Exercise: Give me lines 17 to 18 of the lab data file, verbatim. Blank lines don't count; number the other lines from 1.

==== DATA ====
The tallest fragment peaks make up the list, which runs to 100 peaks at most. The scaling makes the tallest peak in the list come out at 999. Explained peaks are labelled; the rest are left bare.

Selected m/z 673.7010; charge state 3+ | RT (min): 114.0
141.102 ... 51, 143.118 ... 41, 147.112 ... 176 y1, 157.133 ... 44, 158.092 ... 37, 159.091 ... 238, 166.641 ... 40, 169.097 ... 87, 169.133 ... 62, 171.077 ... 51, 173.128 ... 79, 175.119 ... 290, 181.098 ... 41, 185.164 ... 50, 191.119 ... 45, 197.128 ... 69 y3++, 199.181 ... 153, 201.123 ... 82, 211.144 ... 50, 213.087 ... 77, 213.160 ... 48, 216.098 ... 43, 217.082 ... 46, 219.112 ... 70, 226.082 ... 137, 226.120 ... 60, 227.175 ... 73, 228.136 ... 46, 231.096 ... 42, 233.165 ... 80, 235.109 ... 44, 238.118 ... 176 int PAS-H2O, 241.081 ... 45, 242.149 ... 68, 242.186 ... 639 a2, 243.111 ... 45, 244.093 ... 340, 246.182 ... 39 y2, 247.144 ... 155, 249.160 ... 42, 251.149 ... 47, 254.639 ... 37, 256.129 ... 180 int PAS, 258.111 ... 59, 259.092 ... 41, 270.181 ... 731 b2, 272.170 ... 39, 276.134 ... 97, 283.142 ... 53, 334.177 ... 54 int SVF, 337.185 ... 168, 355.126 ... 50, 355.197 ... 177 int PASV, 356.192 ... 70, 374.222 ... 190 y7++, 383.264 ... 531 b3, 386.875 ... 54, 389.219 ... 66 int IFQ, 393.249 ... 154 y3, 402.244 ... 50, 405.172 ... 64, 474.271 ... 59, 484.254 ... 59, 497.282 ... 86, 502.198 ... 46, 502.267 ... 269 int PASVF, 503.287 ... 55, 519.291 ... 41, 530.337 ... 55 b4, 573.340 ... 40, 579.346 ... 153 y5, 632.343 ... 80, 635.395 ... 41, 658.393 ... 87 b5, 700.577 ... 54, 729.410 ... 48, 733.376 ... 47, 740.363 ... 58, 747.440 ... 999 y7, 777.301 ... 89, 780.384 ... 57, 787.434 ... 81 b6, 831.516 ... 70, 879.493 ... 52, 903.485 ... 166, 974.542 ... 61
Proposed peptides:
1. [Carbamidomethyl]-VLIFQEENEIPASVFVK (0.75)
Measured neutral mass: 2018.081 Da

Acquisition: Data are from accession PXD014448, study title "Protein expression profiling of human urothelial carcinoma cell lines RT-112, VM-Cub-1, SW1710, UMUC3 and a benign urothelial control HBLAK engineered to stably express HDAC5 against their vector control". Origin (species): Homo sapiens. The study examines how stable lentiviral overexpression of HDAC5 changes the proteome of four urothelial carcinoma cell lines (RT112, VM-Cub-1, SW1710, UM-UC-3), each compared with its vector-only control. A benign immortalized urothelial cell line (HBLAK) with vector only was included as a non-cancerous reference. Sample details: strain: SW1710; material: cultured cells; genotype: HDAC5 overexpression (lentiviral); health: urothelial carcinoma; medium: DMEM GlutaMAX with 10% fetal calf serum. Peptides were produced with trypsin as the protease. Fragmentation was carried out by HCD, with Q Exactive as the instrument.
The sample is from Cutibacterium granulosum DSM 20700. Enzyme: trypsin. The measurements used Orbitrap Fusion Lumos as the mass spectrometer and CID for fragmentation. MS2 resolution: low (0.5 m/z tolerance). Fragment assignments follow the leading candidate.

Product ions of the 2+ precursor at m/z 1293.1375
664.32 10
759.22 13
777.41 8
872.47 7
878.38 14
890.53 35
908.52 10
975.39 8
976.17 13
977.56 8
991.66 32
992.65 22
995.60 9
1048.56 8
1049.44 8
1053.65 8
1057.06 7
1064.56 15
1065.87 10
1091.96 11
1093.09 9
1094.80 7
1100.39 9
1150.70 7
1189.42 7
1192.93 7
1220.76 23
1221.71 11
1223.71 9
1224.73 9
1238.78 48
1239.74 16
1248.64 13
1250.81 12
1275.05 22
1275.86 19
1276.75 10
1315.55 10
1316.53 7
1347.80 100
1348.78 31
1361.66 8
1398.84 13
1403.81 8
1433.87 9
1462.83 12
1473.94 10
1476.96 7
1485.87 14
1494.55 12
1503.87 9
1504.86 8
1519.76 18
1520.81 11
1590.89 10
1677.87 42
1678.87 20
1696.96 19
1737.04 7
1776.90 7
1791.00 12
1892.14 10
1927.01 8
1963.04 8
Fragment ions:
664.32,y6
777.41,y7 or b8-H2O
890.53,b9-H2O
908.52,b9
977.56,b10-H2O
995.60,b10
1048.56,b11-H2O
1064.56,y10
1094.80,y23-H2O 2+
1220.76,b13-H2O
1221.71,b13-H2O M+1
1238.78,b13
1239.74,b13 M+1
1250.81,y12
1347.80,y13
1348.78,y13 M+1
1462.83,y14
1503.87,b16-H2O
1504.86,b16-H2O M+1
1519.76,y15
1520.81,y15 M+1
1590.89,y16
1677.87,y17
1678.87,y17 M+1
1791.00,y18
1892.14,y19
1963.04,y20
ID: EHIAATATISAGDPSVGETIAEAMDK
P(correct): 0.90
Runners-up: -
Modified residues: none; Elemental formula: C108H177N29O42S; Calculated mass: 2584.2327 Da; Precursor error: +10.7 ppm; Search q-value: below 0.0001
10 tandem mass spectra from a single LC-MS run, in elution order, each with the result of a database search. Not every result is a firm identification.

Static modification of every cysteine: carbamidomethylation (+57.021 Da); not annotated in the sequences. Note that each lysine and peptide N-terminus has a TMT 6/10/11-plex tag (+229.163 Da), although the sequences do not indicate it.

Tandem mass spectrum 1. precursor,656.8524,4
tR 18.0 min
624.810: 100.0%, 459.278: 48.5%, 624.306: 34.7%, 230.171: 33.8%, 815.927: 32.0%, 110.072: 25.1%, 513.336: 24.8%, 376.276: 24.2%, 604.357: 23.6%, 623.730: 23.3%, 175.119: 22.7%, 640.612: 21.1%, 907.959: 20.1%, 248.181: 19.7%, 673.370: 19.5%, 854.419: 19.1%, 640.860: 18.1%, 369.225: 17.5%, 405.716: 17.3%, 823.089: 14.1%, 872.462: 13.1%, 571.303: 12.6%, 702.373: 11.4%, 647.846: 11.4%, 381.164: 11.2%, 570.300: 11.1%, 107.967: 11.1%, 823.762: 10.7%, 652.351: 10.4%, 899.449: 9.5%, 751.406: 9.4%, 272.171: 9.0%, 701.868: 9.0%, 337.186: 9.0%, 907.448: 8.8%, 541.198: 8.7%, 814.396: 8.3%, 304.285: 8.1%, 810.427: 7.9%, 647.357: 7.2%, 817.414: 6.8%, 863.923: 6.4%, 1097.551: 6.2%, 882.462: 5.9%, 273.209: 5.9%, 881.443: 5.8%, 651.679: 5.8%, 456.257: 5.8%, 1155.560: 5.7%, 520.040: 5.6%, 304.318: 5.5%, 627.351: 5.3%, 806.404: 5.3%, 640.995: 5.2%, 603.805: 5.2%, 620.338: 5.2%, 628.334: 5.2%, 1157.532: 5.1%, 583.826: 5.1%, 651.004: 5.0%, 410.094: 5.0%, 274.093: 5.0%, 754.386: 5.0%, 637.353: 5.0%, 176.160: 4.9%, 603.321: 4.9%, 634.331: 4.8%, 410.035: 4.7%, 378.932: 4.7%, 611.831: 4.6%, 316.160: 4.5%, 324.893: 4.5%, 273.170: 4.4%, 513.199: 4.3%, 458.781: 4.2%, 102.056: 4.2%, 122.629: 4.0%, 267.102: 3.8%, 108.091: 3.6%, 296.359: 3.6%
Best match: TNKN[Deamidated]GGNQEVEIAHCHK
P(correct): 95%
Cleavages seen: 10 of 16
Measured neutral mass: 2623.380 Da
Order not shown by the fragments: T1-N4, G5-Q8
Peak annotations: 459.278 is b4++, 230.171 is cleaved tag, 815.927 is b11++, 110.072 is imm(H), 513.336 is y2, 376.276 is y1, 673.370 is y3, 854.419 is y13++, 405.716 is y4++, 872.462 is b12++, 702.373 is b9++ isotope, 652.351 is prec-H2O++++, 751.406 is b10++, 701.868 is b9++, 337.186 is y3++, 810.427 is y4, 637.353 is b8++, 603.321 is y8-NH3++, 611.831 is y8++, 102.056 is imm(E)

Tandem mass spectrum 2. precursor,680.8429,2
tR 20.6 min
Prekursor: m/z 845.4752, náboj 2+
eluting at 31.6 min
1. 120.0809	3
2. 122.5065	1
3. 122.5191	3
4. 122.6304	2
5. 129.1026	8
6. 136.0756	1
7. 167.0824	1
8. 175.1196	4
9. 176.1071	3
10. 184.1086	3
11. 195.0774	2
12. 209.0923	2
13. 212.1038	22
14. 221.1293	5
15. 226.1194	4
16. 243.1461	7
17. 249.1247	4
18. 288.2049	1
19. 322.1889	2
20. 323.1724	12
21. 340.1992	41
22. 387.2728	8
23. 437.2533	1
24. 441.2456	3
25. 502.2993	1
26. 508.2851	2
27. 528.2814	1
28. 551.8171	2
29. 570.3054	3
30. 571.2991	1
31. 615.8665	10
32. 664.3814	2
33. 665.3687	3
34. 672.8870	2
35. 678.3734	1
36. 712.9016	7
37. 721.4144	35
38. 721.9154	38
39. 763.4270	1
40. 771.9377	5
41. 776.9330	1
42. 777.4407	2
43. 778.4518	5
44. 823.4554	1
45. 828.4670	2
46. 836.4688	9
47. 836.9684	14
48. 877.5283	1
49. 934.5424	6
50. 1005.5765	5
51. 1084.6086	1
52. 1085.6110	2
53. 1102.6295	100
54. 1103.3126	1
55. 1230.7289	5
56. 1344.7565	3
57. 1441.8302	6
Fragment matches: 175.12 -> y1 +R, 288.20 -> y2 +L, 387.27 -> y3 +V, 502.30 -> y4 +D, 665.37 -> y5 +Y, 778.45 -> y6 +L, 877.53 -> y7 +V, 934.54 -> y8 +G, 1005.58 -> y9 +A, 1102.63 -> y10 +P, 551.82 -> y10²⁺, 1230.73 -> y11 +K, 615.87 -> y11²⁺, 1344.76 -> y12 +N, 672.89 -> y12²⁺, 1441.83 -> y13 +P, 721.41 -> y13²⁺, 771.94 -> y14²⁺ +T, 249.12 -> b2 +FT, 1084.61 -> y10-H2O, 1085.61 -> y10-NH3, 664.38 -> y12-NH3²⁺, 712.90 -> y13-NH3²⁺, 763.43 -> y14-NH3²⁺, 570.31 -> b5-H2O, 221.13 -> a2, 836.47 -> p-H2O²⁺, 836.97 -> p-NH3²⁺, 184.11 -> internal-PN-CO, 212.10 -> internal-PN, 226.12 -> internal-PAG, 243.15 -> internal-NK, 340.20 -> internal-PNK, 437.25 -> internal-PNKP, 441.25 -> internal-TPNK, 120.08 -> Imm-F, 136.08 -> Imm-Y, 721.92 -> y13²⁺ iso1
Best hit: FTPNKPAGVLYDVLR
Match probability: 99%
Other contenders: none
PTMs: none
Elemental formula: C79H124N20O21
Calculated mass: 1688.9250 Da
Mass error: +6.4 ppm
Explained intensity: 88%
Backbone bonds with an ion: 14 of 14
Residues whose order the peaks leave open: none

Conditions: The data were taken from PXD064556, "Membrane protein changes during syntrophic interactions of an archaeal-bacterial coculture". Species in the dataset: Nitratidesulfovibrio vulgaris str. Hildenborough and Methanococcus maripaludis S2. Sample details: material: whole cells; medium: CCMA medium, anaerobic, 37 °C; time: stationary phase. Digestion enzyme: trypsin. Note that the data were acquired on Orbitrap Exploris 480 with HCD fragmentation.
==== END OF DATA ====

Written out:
975.39 8
976.17 13